The Geochemistry Laboratory focused on processing whole-round (WR) samples for interstitial water (IW) analysis and headspace and void gas samples for gas analysis. IW samples were collected at a resolution of six per core down to 20 m, three per core from 20 to 40 m, and ~1–2 per core below 40 m. IW salinity, pH, alkalinity, and Cl concentrations, as well as headspace/void gas methane, ethane, and propane concentrations were measured in near-real time, and the remaining pore water was subsampled and preserved for additional shipboard and shore-based analyses. Between Cores U1518E-1H and U1518F-5R (~227 m), Cl concentration ranges from 552 to 580 mM, salinity concentration ranges from 32 to 36 PSU, and alkalinity concentration ranges from 2.4 to 26.5 mM with a maximum in Section U1518E-2H-1. Methane is present in all cores but no heavier hydrocarbons were detected. The geochemistry group is currently processing WR samples from Hole U1518F, measuring major and minor element concentrations on the ion chromatograph and phosphate and ammonium concentrations on the spectrophotometer, and also preparing samples for TOC and TIC analyses.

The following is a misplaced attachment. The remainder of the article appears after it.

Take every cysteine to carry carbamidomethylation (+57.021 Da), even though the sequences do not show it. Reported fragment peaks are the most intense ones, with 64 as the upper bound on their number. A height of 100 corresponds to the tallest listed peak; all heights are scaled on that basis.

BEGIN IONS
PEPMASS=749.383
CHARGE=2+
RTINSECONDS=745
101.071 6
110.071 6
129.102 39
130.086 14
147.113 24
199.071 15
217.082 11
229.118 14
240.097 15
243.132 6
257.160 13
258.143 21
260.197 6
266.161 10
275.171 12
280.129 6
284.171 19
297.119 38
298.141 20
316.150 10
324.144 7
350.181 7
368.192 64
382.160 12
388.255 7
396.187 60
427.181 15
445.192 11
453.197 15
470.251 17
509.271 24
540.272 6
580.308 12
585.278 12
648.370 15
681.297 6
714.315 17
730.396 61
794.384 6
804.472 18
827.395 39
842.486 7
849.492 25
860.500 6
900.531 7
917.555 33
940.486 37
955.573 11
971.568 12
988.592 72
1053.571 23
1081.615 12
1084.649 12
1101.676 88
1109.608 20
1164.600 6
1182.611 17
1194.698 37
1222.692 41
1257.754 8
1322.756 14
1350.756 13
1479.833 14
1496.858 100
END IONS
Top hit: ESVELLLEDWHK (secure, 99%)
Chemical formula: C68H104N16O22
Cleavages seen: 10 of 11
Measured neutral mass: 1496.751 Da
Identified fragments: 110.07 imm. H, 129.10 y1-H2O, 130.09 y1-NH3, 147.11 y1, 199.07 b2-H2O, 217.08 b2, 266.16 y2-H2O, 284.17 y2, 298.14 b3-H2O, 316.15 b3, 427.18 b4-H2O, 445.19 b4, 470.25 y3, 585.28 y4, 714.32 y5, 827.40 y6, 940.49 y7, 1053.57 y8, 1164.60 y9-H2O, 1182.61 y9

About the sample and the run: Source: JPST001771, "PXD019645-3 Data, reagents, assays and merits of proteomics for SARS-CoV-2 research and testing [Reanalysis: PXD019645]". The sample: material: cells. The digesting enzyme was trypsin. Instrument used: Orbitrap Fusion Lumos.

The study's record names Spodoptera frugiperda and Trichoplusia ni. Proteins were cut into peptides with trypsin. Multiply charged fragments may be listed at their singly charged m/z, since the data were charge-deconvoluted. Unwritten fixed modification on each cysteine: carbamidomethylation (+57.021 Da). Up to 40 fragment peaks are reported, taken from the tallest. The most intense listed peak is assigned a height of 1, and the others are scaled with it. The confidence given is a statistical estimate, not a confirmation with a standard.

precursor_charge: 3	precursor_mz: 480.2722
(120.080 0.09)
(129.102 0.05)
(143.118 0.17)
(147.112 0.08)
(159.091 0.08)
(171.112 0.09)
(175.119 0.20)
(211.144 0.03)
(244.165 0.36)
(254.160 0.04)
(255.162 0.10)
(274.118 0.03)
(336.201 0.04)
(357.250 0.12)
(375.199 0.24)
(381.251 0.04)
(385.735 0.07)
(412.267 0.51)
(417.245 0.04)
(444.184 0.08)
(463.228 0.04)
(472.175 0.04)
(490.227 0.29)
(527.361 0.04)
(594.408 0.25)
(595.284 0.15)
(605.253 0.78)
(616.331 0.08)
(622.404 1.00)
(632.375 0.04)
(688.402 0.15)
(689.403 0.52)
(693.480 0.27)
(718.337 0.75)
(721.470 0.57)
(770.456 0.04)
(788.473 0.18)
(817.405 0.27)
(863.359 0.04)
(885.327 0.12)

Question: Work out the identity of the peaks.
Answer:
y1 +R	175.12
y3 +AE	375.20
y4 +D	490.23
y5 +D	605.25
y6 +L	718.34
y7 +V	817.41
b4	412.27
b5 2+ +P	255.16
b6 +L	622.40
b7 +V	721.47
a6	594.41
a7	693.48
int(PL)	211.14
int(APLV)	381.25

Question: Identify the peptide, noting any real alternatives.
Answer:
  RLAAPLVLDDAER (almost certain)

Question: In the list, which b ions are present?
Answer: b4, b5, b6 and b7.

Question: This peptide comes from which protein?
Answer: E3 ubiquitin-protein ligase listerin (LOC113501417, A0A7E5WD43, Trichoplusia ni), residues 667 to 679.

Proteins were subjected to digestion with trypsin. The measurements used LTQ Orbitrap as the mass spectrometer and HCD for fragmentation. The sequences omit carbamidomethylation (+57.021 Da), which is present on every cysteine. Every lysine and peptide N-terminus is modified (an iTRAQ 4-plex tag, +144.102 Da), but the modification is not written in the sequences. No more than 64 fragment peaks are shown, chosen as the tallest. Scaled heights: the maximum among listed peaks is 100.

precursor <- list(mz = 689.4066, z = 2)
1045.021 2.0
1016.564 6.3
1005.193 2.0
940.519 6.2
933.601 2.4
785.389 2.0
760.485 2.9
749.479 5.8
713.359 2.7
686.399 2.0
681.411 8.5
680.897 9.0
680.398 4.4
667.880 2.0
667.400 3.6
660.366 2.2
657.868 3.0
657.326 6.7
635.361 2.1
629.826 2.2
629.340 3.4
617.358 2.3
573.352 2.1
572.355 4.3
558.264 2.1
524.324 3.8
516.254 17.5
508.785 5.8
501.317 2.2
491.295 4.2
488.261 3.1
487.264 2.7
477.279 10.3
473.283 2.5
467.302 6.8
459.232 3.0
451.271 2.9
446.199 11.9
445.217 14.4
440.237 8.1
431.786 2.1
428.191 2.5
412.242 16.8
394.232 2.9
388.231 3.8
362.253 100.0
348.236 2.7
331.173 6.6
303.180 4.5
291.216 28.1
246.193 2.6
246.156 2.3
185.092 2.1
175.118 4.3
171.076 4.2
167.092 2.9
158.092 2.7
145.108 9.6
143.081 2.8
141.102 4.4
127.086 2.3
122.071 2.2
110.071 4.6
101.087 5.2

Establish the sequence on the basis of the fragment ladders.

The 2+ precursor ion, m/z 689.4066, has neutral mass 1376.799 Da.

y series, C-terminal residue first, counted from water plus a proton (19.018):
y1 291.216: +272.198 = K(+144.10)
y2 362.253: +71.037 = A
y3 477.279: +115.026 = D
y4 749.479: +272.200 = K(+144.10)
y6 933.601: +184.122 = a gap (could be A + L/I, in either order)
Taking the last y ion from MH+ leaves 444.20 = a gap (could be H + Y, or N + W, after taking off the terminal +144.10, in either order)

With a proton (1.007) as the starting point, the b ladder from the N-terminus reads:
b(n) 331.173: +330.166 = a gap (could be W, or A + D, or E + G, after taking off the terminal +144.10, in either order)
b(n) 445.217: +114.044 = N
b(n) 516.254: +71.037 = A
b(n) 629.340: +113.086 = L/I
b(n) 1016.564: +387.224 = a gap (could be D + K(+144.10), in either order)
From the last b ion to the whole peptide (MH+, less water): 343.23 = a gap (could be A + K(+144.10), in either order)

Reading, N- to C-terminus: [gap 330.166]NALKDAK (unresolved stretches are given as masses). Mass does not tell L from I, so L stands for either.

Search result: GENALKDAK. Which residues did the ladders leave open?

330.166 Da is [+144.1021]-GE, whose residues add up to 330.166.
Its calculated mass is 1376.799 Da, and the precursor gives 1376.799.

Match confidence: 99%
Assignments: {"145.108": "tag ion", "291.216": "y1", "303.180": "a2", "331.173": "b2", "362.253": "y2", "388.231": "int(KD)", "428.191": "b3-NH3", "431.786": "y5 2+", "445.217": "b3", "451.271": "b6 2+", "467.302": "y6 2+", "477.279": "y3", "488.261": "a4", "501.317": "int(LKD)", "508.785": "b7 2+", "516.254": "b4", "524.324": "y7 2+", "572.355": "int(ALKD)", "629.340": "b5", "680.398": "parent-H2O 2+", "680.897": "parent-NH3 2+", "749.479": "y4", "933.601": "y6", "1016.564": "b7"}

Physical Properties and Downhole Measurements

We measured WR cores from Holes U1518C, U1518D, U1518E, and U1518F, and split-core sections and discrete samples from Hole U1518E. A drastic change in physical properties is observed at 10 m in Hole U1518E, with porosity decreasing from 70% to 45% and compressional wave velocity increasing from 1500 to 1600 m/s. Downhole temperature (APCT-3) measurements and thermal conductivity values yield a preliminary heat flow value of 74 mW/m2. This value is high given the regional environment but consistent with shallow probe measurements of heat flow previously collected near Site U1518.

Core-Log-Seismic Integration